The Legal Aid Society
Bob Etienne, 1969-70 Legal Aid
Society President
Jan Pauw ’69, Legal Aid Society
President for 1968-69

In the San Mateo County Assistant Defender Program, Society members work with court-appointed attorneys, doing investigation, interviews, research and drafting to aid in the defense of indigent citizens.

Also in San Mateo County is a Juvenile Defenders Program. Students interview juvenile defendants and prepare memoranda for their court-appointed attorneys; they also procure witnesses and appear in court as advisers to attorneys.

In Redwood City, under the auspices of VISTA, students interview indigents accused of criminal offenses, prepare data sheets and submit reports, which the judges use to determine whether or not suspects should be released on their own recognizance pending trial.

Members of Stanford Legal Aid Society have been active through the Association of California Law Students in drafting and presenting a proposed Student-Practice statute to the State bar, judiciary and legislature. The statute would allow student volunteers to participate more fully in legal aid programs by permitting them to appear in court for motions, summary arguments and some trials. Such statutes are in effect today in 19 states. The proposal provides for certification of students on the basis of moral character and amount of experience in legal aid work. To be certified. a student would have to have spent at least one semester in active participation in the Legal Aid Society.

In community education and community relations, the Legal Aid Society is interested in minority hiring and high school education about the law. Members of the Society tutor disadvantaged students who are attending Stanford under special programs. There is also a work-study program for minority youth during the summer. And students from the Society provide lectures to high school, union and church groups on consumer education and criminal law. A new program is designed to provide analysis of and briefs on selected bills before the California legislature.

Small businessmen and homeowners from minority groups obtain assistance from a financial advisory group formed by the Legal Aid Society in cooperation with Stanford’s Graduate School of Business, the Small Business Administration and local service clubs. Students assist small businessmen in establishing, expanding and improving local business. Other students are trying to design administrative and legal mechanisms to bring capital for both businesses and homes into poorer areas.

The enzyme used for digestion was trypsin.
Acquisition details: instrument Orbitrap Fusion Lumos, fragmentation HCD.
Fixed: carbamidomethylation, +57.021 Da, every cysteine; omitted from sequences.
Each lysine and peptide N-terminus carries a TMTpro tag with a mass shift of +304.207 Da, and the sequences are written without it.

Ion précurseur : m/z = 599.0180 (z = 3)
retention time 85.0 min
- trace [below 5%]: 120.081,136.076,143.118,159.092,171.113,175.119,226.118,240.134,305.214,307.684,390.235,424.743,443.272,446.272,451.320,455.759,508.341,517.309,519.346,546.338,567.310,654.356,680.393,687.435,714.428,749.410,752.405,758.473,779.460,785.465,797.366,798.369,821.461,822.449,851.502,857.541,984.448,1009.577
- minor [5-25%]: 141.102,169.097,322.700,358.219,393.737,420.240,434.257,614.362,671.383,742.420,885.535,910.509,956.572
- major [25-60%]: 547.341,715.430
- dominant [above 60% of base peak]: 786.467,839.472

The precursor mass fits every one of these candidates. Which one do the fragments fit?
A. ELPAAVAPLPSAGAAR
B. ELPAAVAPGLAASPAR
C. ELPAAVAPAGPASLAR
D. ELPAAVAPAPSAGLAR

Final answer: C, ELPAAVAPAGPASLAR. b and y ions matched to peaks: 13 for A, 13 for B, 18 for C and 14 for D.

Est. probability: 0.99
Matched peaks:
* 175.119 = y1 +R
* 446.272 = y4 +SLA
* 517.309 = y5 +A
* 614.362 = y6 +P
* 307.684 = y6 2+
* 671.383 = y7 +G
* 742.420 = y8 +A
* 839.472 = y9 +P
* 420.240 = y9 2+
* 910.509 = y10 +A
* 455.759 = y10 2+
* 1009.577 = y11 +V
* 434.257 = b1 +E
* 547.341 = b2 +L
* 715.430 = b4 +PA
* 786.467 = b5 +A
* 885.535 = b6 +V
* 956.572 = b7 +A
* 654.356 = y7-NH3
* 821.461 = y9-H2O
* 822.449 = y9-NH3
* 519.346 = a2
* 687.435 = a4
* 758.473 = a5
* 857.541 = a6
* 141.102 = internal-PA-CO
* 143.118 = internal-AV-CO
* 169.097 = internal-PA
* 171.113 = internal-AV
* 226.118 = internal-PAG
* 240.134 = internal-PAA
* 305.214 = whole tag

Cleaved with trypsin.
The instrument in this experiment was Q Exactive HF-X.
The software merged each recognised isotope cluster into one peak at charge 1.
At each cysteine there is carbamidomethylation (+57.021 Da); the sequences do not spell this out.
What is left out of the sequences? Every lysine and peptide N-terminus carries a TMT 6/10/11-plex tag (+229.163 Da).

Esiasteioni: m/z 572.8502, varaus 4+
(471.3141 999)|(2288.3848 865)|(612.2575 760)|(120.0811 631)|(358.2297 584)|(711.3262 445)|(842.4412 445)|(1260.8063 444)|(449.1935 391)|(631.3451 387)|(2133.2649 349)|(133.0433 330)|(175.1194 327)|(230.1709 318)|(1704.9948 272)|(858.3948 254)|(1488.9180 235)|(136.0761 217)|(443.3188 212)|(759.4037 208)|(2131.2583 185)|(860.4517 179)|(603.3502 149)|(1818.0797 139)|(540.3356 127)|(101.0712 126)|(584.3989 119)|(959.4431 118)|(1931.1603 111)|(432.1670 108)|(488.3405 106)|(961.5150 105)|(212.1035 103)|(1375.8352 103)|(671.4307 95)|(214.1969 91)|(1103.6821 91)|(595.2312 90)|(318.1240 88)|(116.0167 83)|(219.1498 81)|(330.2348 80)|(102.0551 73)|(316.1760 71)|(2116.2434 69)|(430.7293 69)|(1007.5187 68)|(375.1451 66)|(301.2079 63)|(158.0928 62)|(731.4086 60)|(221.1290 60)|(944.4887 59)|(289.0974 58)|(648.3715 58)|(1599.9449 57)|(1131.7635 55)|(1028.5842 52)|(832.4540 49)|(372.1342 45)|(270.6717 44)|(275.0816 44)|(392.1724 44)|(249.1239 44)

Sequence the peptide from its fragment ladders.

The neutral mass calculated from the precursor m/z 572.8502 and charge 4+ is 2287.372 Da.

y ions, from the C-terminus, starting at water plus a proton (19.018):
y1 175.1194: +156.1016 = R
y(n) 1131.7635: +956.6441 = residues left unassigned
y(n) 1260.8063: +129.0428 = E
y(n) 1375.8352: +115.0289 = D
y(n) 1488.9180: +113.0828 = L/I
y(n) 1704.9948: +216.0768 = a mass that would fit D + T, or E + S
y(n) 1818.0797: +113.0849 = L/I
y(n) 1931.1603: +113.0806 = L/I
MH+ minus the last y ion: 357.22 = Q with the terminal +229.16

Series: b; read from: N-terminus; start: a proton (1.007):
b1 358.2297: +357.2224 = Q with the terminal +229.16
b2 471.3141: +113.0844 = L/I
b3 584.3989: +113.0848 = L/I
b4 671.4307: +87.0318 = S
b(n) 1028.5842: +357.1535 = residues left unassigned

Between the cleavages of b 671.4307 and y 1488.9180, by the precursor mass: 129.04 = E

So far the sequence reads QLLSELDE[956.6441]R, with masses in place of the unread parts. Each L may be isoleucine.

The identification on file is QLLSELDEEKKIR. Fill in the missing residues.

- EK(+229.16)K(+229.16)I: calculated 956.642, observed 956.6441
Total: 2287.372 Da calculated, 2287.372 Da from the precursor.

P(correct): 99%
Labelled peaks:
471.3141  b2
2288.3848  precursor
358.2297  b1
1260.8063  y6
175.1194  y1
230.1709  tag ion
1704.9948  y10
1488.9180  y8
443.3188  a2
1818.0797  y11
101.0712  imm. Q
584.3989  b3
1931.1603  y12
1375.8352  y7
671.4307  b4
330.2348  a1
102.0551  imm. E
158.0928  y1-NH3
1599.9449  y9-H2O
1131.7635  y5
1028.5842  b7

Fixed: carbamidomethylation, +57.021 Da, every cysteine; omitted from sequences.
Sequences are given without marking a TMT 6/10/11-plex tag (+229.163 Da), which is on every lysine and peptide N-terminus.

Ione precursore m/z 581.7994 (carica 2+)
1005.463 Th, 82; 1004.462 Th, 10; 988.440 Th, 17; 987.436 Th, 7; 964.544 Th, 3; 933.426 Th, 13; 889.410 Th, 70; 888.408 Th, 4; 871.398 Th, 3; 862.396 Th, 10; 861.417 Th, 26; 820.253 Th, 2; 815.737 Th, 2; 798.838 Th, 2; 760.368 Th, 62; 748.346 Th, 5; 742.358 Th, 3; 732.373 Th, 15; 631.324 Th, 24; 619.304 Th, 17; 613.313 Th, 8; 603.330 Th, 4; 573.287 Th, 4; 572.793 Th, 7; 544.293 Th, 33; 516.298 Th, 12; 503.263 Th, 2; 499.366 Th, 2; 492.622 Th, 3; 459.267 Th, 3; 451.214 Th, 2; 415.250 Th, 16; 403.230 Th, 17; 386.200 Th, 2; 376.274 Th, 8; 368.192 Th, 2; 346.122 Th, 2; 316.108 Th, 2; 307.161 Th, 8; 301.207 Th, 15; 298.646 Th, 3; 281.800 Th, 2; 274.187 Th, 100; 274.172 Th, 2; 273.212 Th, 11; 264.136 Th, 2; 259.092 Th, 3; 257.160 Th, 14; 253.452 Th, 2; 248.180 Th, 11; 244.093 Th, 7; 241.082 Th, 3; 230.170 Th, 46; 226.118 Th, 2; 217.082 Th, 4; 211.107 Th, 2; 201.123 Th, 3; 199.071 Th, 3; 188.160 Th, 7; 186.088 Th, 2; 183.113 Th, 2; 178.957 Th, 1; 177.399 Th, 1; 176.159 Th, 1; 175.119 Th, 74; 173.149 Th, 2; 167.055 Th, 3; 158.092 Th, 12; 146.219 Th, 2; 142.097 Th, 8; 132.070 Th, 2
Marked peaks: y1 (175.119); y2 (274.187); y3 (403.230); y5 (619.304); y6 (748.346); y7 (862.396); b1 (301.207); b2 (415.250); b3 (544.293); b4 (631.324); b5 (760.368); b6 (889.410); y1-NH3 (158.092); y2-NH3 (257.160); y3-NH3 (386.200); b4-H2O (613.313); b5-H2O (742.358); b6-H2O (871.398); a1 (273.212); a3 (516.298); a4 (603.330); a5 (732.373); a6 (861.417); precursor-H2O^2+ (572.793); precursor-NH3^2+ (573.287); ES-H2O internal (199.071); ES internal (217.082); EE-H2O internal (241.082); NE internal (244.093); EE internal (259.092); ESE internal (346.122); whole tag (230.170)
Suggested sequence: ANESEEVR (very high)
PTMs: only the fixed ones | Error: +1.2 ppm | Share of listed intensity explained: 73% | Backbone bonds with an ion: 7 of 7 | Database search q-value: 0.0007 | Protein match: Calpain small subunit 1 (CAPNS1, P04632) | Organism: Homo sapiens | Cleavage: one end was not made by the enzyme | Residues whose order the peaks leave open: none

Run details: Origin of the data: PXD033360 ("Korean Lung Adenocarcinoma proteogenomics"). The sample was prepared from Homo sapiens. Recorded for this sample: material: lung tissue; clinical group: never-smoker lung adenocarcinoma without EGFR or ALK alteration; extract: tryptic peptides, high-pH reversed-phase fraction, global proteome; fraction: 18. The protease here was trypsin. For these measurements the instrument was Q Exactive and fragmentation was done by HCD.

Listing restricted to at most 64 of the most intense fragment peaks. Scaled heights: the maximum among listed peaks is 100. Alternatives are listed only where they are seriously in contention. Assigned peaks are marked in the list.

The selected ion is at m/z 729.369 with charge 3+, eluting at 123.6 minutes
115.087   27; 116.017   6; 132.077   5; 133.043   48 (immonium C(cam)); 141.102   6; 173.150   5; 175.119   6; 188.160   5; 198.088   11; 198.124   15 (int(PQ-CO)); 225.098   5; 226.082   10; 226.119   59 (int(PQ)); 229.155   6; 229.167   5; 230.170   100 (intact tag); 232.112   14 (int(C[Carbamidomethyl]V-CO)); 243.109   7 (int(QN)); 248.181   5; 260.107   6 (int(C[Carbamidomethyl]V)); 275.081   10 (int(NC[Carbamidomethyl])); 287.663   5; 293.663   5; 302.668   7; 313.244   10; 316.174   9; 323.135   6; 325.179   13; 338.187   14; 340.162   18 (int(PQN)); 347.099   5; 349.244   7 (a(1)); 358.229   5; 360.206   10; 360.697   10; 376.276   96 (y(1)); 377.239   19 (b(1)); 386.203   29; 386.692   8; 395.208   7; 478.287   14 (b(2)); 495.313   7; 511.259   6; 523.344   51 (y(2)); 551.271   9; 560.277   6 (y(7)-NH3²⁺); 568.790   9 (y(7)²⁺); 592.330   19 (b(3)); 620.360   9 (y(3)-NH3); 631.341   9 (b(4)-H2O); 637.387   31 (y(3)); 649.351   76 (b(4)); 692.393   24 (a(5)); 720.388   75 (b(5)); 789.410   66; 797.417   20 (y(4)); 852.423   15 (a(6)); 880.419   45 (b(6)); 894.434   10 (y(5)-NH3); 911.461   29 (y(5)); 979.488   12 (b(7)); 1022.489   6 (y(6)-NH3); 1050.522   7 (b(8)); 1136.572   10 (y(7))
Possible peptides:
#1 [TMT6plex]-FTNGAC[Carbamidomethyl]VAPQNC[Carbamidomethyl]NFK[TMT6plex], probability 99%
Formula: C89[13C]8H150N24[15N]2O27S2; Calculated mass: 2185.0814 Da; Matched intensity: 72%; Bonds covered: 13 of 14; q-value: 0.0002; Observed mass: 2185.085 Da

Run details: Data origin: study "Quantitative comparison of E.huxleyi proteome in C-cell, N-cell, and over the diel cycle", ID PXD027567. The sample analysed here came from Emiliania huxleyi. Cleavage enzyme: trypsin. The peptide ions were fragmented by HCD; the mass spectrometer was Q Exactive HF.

The Legal Aid Society has set up a Legal Aid memo file for the use of students, faculty and attorneys. The file contains material in poverty law, criminal law and civil and criminal procedure, including material originally published in the Continuing Education of the Bar’s “Legal Service Gazette,” the “Legal Aid Digest,” the National Legal Aid Defenders Association’s “Law in Action,” the old NLADA “Newsletter,” the CCH “Poverty Law Reporter” and the “Welfare Law Bulletin.” Also included are research memoranda by students, pleadings and briefs from poverty law test cases, court forms and sample pleadings.

Legal Aid Society members find that clinical experience puts casebooks in perspective. They begin their apprenticeship as early as their first semester in Law School. Although Legal Aid work may consume time which might otherwise be spent studying, students are expected to perform to their full capacity in classwork.

The public service orientation of the Society sometimes carries over into the students’ careers after law school. Some former members organized a group of volunteer lawyers in New York City; others work full time with the Office of Economic Opportunity. The large number of students graduating with legal aid experience provides the bar with new and transferable expertise.

The student volunteers, Stanford Law School and other law schools, the legal profession, and ultimately society at large should benefit from the educational innovation of the diverse group of students which calls itself the Stanford Legal Aid Society. In the sense of being appropriate to the matter at hand, the work of the Legal Aid Society is relevant to legal education, to the interests of many students and to some of the needs of society.